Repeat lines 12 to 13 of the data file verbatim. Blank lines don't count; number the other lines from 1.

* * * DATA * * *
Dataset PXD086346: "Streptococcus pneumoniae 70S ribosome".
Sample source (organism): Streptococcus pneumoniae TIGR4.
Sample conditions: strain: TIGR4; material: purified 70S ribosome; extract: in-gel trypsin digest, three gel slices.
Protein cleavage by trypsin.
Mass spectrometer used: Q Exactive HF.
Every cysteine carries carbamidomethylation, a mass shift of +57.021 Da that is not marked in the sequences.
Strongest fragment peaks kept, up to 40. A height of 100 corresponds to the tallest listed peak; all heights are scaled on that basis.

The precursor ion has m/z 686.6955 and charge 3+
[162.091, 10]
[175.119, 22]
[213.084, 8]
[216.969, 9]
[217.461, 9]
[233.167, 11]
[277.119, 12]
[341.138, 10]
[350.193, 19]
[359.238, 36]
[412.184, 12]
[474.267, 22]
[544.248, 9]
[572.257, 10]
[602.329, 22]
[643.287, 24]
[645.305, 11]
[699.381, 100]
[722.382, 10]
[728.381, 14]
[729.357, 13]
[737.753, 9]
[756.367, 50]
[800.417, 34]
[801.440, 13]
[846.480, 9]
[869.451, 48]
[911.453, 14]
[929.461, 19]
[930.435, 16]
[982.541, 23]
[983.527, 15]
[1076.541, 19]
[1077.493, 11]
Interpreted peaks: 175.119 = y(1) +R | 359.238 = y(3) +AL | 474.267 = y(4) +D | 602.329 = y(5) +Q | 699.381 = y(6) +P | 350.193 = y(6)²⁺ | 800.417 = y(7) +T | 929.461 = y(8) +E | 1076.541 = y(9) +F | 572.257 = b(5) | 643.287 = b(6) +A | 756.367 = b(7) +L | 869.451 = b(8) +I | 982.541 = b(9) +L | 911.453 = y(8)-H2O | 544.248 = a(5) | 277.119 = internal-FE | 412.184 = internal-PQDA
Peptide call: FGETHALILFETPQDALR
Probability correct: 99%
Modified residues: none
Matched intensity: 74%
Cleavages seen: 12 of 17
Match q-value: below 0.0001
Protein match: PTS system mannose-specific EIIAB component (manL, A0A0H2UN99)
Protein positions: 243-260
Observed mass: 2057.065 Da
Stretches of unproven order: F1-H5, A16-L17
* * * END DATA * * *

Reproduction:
[216.969, 9]
[217.461, 9]